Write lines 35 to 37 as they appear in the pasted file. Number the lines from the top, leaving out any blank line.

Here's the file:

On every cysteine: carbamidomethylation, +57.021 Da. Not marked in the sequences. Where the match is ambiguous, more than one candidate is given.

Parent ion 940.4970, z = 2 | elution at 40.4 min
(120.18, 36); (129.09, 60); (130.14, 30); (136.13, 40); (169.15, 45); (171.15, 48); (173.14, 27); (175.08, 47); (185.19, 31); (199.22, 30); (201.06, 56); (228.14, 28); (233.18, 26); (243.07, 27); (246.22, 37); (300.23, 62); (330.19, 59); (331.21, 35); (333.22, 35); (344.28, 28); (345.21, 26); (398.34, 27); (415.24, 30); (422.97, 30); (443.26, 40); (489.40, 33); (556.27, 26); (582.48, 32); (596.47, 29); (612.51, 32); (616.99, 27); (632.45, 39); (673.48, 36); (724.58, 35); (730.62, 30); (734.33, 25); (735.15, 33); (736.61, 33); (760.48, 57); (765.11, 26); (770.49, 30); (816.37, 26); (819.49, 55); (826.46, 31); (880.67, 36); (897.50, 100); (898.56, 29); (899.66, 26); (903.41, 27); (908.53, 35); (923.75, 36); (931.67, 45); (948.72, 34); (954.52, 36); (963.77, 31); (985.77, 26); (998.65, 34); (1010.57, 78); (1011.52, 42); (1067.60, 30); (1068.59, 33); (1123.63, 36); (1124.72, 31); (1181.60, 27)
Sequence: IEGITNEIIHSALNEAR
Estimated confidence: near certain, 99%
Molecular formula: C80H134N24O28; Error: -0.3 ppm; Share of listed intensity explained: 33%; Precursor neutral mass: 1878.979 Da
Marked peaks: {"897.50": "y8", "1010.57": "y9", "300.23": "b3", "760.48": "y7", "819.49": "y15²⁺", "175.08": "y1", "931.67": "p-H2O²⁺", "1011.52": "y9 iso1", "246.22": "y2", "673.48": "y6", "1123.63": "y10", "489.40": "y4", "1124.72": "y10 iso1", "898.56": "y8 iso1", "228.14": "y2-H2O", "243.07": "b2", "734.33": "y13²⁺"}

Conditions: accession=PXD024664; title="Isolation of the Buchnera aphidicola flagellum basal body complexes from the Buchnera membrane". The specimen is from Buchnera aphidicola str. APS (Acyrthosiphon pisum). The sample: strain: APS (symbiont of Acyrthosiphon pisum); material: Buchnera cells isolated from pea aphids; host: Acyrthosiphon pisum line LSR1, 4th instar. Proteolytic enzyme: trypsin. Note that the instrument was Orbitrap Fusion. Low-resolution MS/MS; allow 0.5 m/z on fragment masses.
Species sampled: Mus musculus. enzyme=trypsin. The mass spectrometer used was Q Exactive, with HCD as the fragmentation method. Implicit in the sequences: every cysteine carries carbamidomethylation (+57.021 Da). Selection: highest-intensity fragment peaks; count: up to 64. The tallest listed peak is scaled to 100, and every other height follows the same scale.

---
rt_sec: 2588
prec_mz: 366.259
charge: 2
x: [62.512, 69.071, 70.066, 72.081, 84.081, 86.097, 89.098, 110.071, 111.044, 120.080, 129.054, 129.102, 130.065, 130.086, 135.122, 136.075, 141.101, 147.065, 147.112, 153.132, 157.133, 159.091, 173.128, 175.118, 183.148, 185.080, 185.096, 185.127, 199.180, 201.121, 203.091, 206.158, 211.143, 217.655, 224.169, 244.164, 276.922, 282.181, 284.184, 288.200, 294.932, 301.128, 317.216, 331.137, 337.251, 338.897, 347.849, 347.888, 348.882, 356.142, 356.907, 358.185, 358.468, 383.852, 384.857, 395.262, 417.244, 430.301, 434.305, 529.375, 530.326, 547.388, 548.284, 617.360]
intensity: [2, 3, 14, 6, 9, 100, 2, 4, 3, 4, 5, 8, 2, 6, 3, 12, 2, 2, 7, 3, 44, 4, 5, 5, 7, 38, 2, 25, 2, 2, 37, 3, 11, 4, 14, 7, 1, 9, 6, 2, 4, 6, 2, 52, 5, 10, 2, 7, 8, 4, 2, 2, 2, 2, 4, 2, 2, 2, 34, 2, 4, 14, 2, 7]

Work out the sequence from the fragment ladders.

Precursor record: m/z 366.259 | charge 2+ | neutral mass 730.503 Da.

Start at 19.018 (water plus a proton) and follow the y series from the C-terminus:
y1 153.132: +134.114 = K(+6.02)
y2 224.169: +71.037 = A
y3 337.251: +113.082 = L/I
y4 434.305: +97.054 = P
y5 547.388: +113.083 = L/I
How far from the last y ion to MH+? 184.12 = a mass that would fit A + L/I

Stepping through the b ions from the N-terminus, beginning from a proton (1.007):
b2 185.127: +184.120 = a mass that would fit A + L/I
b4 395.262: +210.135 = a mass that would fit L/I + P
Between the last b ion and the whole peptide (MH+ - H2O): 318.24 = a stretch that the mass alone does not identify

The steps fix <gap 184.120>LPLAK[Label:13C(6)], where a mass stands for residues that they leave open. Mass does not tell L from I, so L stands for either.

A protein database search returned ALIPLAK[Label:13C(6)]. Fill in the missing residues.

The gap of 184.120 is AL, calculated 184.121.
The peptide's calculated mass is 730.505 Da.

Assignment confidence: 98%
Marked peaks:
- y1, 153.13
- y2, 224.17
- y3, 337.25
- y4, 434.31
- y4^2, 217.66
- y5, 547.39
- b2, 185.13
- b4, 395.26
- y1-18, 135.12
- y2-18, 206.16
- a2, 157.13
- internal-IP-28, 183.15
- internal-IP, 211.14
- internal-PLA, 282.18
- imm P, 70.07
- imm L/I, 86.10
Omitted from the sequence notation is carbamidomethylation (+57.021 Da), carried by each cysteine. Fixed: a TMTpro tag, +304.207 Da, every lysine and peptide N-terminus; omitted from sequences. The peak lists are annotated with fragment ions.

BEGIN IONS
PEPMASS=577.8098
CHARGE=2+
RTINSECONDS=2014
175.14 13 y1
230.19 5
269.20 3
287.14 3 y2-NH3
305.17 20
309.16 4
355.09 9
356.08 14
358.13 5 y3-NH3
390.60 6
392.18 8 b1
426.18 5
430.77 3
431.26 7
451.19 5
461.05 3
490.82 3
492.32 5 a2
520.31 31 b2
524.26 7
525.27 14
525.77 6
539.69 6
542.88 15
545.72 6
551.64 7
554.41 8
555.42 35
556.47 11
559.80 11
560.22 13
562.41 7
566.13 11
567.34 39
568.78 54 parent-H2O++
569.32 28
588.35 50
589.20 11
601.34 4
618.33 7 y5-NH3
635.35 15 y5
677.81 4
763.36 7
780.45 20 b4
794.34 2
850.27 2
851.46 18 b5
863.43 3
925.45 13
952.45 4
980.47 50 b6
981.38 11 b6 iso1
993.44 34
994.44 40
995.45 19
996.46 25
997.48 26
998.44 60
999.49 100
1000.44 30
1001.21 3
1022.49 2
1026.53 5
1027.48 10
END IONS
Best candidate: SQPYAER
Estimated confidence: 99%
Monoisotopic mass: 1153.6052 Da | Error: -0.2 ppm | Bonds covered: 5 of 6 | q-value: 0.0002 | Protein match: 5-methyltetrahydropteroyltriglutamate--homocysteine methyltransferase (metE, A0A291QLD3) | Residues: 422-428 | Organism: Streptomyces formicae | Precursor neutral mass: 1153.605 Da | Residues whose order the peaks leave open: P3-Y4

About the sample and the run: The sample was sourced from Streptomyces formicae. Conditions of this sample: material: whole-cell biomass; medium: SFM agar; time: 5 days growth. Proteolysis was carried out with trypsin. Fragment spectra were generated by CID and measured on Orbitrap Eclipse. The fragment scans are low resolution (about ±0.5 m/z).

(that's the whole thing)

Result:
- y1, 153.13
- y2, 224.17
- y3, 337.25